How data retention enforces surveillance and invasive laws
Data retention represents a strategy that companies adopt for dealing with clients’ data. While businesses might tweak such policies to address individual needs, federal or state laws impose particular requirements, too. Thus, companies cannot freely compose guidelines for storing and managing data. One possibility is that certain governments will impose mandatory data collection and retention. Therefore, dozens of telecom and Internet Service Providers comply with bills passed to surveil citizens and their online actions.
What is data retention?
Data retention lives up to its name. It is the practice of managing and storing data for a designated period of time. Mainly all entities online operate with data retention policies in place. For instance, web-hosting services, social networks, blogging platforms, and online stores should have valid guidelines documenting this practice.
Here are the statements on data retention from well-known providers:
- Facebook. It stores information for as long as it is necessary to provide users with services or until account deletion. However, the retention might vary depending on the nature of the data and its purpose. The company offers an example of queries made within Facebook’s search. Such information gets deleted after 6 months.
- Google. With the abundance of data collected by Google, it might be challenging to keep track. It stores specific details for a predetermined period, like the browser width and height for up to 9 months. The company also anonymizes certain information with time. For instance, it does it to advertising data in server logs by eliminating IP addresses after 9 months. Details on cookies get removed after 18 months.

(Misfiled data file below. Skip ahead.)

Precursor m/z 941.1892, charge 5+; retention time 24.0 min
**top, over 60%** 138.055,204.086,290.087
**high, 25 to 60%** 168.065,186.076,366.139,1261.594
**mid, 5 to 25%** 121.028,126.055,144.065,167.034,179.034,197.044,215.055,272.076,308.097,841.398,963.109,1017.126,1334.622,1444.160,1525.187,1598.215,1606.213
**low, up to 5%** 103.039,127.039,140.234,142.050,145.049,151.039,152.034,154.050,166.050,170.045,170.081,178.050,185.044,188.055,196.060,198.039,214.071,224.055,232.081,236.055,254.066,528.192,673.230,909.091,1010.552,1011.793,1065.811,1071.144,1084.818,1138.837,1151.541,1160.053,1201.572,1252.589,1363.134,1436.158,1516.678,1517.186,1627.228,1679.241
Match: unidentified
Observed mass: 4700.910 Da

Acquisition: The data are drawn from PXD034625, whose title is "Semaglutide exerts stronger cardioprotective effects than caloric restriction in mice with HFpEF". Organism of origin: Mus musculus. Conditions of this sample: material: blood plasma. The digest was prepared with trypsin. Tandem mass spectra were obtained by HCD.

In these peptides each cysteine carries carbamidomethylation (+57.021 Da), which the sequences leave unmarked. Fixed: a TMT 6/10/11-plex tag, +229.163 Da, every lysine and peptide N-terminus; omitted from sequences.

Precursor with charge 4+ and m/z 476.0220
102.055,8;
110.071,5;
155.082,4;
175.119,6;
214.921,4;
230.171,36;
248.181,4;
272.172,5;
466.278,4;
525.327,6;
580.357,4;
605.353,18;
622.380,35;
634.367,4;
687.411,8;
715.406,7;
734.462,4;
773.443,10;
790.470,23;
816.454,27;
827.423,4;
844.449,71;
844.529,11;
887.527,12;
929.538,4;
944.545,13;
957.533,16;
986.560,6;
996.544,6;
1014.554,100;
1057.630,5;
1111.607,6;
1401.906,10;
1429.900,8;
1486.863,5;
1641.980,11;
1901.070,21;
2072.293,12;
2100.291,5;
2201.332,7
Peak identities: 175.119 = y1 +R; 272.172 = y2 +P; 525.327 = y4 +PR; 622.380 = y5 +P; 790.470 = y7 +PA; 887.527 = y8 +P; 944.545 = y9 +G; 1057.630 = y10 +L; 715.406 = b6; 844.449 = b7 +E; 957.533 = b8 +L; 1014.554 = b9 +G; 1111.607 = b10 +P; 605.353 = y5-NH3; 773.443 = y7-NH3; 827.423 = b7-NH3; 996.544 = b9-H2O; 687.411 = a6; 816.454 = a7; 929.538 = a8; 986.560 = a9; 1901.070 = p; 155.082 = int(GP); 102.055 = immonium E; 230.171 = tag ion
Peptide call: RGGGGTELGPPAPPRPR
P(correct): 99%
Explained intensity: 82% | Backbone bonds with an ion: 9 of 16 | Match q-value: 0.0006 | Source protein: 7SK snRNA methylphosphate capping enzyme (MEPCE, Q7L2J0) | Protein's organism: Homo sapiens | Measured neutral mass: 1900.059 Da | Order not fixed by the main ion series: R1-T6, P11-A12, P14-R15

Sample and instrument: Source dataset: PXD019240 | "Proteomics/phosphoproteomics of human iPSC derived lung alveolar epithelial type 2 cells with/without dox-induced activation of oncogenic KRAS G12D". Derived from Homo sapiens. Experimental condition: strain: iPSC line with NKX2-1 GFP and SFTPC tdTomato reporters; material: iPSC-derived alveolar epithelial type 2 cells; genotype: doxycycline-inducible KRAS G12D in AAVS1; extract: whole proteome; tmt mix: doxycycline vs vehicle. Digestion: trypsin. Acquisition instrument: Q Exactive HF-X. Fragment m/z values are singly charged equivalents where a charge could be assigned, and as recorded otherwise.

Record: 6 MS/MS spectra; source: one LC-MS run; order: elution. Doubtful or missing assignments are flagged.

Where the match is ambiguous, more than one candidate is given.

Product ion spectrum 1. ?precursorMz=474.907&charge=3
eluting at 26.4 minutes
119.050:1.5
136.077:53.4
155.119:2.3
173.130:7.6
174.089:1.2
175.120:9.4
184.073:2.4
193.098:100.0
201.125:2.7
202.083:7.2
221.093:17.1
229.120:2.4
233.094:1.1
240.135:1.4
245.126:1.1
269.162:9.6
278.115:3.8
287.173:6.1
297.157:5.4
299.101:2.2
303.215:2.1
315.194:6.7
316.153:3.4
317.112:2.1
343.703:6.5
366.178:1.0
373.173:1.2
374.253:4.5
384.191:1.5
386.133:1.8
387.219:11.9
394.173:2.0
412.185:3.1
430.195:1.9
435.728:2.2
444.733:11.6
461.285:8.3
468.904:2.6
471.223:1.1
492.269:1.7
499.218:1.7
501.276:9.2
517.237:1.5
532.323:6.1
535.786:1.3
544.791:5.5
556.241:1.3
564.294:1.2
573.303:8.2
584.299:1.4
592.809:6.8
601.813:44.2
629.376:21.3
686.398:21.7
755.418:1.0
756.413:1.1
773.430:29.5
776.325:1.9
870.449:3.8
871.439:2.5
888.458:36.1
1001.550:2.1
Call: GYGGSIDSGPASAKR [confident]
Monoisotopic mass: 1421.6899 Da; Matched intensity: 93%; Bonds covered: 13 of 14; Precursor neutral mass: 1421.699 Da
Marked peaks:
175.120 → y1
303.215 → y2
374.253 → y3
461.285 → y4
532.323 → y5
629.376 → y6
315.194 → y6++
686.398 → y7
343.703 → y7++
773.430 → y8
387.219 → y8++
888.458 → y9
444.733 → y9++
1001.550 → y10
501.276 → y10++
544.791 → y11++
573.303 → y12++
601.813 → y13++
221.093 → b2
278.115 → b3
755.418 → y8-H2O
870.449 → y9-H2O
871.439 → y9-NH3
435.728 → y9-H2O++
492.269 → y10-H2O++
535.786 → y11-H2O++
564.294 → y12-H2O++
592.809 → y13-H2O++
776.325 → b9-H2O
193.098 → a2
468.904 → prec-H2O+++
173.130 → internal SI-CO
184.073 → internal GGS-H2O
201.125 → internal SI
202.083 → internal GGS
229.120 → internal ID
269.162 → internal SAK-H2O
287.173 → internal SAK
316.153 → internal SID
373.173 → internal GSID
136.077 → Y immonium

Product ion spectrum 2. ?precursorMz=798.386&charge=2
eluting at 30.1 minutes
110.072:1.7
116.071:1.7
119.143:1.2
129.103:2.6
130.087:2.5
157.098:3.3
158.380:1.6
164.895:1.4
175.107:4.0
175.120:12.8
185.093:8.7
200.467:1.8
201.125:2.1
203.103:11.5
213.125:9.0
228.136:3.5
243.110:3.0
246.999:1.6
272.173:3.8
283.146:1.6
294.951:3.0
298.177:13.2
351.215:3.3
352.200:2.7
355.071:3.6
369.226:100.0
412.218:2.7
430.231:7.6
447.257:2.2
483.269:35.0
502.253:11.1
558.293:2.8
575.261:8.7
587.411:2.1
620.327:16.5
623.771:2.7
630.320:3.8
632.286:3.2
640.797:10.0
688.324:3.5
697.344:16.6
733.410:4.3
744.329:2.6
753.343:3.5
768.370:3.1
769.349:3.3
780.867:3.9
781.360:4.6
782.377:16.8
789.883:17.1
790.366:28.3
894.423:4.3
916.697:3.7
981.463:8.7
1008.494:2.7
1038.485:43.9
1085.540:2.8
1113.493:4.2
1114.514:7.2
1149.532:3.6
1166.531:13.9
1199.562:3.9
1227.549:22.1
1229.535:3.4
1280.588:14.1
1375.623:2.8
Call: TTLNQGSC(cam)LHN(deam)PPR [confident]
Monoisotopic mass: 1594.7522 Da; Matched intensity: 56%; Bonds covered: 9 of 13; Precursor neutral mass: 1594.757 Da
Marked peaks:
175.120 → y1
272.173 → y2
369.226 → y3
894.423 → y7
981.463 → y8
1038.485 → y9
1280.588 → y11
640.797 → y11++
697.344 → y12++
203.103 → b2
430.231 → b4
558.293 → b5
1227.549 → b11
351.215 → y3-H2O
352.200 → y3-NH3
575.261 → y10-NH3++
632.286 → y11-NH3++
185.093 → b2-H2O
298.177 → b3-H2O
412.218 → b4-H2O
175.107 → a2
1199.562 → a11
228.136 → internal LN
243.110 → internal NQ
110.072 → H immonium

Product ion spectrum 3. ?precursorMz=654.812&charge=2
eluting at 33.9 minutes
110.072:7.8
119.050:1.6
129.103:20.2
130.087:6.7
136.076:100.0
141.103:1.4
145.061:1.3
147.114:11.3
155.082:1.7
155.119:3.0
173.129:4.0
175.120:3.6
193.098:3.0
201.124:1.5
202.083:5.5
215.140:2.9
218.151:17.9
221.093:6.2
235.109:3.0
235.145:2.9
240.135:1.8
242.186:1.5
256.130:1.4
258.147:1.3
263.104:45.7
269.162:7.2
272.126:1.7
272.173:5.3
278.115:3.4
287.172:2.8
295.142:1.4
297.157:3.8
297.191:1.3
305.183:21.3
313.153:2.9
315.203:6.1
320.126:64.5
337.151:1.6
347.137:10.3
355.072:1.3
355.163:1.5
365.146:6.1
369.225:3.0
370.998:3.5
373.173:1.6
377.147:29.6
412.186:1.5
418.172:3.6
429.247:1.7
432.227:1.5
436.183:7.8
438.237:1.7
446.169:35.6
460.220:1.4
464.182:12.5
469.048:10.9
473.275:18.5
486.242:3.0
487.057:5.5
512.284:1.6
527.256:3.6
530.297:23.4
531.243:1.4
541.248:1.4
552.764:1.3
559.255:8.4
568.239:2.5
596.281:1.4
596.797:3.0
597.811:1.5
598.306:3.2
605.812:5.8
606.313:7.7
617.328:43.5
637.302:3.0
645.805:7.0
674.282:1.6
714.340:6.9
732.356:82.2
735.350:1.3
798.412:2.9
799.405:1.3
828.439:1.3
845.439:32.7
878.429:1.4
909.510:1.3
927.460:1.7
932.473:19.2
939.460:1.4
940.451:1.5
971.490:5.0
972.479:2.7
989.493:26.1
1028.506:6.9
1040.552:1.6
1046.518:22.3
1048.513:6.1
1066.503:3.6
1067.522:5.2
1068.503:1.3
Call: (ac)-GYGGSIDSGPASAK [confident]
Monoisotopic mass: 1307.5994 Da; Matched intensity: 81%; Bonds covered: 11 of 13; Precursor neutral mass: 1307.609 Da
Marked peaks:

- WhatsApp. The service also claims to retain information for as long as it is necessary to provide services. Additionally, the retention might occur to comply with legal obligations or platform policies.
What does a data retention policy cover?
Data retention is an elaborate and strategic plan. This validated document within an organization describes how it retains data and why. Thus, its purpose is to identify which information is relevant for future reference and which is not. In the latter case, a proper and secure deletion process is also necessary.
Disposal of data should follow a specific route. For instance, some services might choose to encrypt information and delete the decryption keys. Others might opt for a more straightforward deletion process.
The policies must adhere to the laws applicable and might represent particular standards in the industry. Some decisions that a data retention policy explains are as follows:
- The predetermined period of time for keeping certain records.
- Their accessibility and form. The retention policy should discuss who will have access to data.
- Reasons for retaining certain records longer than others.
- The procedure for removing data (both in online and offline storage).
When governments enforce data retention
Governments can and do mandate obligatory data retention laws. It is one of the causes actively confronted by the Electronic Frontier Foundation.